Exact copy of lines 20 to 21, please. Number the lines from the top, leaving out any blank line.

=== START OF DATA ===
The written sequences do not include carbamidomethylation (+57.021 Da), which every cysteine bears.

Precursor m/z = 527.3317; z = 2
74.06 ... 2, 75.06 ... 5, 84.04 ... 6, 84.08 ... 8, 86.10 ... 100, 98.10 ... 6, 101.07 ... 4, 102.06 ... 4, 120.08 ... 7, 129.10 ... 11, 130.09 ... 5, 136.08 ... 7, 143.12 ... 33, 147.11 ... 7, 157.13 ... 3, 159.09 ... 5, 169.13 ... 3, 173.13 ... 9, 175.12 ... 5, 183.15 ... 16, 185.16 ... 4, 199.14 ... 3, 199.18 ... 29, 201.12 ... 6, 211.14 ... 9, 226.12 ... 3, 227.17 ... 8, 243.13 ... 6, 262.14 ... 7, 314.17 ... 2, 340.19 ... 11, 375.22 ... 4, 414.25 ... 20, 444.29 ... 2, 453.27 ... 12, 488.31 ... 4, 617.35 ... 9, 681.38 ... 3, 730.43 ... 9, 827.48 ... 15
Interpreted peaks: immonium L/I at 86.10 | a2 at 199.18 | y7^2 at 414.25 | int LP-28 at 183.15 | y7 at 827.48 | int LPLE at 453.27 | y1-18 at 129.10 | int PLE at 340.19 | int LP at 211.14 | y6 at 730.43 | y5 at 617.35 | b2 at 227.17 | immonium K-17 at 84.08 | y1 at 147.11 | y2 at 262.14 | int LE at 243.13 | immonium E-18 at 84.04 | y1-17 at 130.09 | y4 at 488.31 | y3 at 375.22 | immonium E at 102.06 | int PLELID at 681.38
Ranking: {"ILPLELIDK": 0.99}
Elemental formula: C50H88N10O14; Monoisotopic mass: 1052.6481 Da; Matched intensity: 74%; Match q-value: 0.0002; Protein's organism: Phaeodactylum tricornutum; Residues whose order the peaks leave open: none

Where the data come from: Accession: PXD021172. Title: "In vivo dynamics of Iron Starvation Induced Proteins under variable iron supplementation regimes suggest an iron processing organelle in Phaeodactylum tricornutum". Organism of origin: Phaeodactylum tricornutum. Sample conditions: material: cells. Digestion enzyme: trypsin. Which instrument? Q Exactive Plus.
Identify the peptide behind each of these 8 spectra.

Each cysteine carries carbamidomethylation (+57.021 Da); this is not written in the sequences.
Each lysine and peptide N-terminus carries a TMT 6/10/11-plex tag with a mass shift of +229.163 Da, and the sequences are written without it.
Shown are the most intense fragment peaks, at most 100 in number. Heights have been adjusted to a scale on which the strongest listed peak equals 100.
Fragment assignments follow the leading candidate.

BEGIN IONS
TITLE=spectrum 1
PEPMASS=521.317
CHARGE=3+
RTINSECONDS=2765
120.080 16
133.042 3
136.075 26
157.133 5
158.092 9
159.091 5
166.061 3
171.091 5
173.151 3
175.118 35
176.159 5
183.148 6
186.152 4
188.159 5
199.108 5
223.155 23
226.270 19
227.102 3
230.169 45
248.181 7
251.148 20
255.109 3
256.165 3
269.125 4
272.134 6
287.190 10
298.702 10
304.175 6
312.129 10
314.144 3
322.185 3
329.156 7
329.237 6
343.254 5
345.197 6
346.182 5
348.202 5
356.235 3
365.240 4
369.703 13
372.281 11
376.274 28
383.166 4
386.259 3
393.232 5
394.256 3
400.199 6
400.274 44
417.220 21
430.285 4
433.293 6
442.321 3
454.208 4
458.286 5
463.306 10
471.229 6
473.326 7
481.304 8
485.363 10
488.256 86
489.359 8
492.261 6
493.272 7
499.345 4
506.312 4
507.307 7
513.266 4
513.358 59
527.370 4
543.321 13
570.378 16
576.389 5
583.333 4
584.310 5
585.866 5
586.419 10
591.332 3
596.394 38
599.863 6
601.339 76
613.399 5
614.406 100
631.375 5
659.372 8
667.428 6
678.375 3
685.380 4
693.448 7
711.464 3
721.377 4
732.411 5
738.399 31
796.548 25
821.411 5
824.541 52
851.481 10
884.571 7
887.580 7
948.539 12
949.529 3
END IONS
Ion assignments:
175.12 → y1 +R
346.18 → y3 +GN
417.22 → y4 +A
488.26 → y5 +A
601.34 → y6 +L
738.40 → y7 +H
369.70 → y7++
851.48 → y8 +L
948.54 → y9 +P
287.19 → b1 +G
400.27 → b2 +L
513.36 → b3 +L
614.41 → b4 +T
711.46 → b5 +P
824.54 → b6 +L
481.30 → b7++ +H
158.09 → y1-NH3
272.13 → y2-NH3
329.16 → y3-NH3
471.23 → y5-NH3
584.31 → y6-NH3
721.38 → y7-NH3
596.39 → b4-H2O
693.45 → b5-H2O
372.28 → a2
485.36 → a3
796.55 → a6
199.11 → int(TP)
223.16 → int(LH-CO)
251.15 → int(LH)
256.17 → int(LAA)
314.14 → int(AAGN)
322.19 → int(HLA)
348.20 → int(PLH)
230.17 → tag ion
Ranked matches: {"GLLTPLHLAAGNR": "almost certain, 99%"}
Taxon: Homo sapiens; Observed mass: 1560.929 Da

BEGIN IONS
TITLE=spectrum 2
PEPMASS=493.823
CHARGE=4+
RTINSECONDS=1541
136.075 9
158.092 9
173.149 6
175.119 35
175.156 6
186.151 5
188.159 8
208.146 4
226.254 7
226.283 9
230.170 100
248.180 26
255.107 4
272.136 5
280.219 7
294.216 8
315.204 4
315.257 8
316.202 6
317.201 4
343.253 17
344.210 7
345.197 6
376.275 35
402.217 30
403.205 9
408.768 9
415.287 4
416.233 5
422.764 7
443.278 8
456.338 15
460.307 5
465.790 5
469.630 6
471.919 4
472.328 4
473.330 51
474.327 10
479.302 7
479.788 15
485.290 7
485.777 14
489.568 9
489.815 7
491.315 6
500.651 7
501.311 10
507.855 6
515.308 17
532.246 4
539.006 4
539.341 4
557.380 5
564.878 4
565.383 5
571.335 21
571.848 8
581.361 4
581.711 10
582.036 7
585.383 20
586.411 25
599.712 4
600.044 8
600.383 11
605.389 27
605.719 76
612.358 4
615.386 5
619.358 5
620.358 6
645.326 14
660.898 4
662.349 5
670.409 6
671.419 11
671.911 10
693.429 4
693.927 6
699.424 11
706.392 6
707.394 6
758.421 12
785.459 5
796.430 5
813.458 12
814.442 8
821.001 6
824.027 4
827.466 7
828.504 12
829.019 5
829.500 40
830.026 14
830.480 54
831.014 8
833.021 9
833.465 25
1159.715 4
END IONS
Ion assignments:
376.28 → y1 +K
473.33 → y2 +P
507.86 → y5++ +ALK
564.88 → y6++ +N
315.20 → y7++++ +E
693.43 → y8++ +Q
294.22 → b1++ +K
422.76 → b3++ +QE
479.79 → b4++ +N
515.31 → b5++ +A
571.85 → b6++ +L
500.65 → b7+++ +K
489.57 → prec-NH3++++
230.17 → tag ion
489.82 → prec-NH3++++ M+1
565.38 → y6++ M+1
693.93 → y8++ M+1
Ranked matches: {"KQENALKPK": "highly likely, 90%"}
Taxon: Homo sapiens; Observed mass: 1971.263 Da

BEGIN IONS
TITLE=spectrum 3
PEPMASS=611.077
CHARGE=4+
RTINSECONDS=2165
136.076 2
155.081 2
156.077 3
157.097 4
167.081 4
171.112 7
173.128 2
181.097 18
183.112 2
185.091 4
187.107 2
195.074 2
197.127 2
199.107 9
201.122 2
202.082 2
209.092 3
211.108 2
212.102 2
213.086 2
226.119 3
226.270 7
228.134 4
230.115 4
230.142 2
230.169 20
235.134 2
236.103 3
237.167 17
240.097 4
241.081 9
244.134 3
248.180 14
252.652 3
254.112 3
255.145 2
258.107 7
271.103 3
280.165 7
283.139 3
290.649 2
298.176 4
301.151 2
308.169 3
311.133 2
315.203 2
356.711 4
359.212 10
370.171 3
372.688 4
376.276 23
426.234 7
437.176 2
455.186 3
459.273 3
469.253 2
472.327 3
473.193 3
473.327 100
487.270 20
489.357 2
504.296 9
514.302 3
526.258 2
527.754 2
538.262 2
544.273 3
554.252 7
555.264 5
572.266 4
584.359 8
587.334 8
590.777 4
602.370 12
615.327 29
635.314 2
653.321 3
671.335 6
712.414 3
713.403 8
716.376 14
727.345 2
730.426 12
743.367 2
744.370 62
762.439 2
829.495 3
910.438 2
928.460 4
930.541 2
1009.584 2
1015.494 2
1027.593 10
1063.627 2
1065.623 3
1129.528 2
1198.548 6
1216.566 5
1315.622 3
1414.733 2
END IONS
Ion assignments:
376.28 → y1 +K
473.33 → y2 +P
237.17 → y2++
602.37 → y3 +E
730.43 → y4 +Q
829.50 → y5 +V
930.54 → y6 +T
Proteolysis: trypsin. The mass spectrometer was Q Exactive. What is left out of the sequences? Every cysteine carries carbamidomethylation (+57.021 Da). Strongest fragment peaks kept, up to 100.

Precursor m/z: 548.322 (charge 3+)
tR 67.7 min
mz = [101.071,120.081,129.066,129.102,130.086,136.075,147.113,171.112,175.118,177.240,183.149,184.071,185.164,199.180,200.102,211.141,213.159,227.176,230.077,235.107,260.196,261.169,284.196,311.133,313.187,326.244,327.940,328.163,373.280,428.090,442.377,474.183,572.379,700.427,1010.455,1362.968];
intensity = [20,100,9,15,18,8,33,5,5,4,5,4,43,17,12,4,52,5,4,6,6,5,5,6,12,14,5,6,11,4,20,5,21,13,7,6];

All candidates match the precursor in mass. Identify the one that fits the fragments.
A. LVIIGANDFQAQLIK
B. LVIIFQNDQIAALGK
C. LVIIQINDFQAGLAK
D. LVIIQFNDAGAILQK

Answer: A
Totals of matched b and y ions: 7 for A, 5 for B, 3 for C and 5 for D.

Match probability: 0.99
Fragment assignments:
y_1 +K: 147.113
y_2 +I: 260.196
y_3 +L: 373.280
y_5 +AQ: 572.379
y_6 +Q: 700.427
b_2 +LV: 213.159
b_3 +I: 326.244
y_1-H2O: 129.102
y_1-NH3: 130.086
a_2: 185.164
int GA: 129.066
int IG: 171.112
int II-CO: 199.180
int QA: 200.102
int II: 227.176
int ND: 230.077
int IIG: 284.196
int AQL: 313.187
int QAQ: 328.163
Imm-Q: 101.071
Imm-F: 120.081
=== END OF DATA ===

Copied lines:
136.075 26
157.133 5